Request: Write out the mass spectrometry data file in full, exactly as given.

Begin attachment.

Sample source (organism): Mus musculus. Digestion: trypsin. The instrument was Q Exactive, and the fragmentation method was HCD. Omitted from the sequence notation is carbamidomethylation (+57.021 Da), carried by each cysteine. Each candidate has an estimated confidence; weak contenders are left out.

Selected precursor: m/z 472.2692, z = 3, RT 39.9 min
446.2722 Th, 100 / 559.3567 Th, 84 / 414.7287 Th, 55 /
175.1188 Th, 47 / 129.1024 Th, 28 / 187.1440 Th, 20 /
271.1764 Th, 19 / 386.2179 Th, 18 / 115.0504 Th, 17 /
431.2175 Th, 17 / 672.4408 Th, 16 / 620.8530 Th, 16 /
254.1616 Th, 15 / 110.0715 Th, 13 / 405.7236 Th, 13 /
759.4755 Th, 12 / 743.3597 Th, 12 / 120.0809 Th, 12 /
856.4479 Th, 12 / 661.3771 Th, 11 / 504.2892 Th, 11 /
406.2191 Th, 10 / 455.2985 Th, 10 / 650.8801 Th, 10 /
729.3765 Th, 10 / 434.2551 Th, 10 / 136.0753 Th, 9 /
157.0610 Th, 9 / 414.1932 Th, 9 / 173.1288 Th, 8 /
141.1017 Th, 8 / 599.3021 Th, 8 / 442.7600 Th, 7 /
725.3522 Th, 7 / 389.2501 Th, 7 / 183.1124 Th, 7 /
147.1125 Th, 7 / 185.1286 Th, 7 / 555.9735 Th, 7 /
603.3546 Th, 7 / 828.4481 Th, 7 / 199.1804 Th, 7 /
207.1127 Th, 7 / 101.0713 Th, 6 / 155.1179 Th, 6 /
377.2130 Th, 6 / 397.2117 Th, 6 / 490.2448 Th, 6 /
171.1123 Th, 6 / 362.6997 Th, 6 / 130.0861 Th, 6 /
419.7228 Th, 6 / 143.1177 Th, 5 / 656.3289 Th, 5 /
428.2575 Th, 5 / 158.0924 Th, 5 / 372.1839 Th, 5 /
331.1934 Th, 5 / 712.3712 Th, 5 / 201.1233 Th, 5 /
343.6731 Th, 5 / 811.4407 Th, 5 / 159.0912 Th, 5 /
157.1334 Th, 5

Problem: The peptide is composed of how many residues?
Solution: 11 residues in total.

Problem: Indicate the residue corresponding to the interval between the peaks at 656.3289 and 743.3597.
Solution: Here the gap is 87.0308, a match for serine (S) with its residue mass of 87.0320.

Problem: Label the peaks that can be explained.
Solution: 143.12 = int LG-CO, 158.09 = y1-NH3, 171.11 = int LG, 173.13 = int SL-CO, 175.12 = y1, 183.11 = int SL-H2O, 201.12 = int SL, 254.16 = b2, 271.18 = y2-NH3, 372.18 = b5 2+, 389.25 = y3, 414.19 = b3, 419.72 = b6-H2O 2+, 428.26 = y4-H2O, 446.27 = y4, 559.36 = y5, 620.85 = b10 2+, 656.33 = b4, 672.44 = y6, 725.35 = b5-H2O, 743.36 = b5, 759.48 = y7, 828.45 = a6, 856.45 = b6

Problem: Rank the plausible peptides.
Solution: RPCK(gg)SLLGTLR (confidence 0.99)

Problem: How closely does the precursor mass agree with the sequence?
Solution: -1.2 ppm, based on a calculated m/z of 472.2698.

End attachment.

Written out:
Sample source (organism): Mus musculus. Digestion: trypsin. The instrument was Q Exactive, and the fragmentation method was HCD. Omitted from the sequence notation is carbamidomethylation (+57.021 Da), carried by each cysteine. Each candidate has an estimated confidence; weak contenders are left out.

Selected precursor: m/z 472.2692, z = 3, RT 39.9 min
446.2722 Th, 100 / 559.3567 Th, 84 / 414.7287 Th, 55 /
175.1188 Th, 47 / 129.1024 Th, 28 / 187.1440 Th, 20 /
271.1764 Th, 19 / 386.2179 Th, 18 / 115.0504 Th, 17 /
431.2175 Th, 17 / 672.4408 Th, 16 / 620.8530 Th, 16 /
254.1616 Th, 15 / 110.0715 Th, 13 / 405.7236 Th, 13 /
759.4755 Th, 12 / 743.3597 Th, 12 / 120.0809 Th, 12 /
856.4479 Th, 12 / 661.3771 Th, 11 / 504.2892 Th, 11 /
406.2191 Th, 10 / 455.2985 Th, 10 / 650.8801 Th, 10 /
729.3765 Th, 10 / 434.2551 Th, 10 / 136.0753 Th, 9 /
157.0610 Th, 9 / 414.1932 Th, 9 / 173.1288 Th, 8 /
141.1017 Th, 8 / 599.3021 Th, 8 / 442.7600 Th, 7 /
725.3522 Th, 7 / 389.2501 Th, 7 / 183.1124 Th, 7 /
147.1125 Th, 7 / 185.1286 Th, 7 / 555.9735 Th, 7 /
603.3546 Th, 7 / 828.4481 Th, 7 / 199.1804 Th, 7 /
207.1127 Th, 7 / 101.0713 Th, 6 / 155.1179 Th, 6 /
377.2130 Th, 6 / 397.2117 Th, 6 / 490.2448 Th, 6 /
171.1123 Th, 6 / 362.6997 Th, 6 / 130.0861 Th, 6 /
419.7228 Th, 6 / 143.1177 Th, 5 / 656.3289 Th, 5 /
428.2575 Th, 5 / 158.0924 Th, 5 / 372.1839 Th, 5 /
331.1934 Th, 5 / 712.3712 Th, 5 / 201.1233 Th, 5 /
343.6731 Th, 5 / 811.4407 Th, 5 / 159.0912 Th, 5 /
157.1334 Th, 5

Problem: The peptide is composed of how many residues?
Solution: 11 residues in total.

Problem: Indicate the residue corresponding to the interval between the peaks at 656.3289 and 743.3597.
Solution: Here the gap is 87.0308, a match for serine (S) with its residue mass of 87.0320.

Problem: Label the peaks that can be explained.
Solution: 143.12 = int LG-CO, 158.09 = y1-NH3, 171.11 = int LG, 173.13 = int SL-CO, 175.12 = y1, 183.11 = int SL-H2O, 201.12 = int SL, 254.16 = b2, 271.18 = y2-NH3, 372.18 = b5 2+, 389.25 = y3, 414.19 = b3, 419.72 = b6-H2O 2+, 428.26 = y4-H2O, 446.27 = y4, 559.36 = y5, 620.85 = b10 2+, 656.33 = b4, 672.44 = y6, 725.35 = b5-H2O, 743.36 = b5, 759.48 = y7, 828.45 = a6, 856.45 = b6

Problem: Rank the plausible peptides.
Solution: RPCK(gg)SLLGTLR (confidence 0.99)

Problem: How closely does the precursor mass agree with the sequence?
Solution: -1.2 ppm, based on a calculated m/z of 472.2698.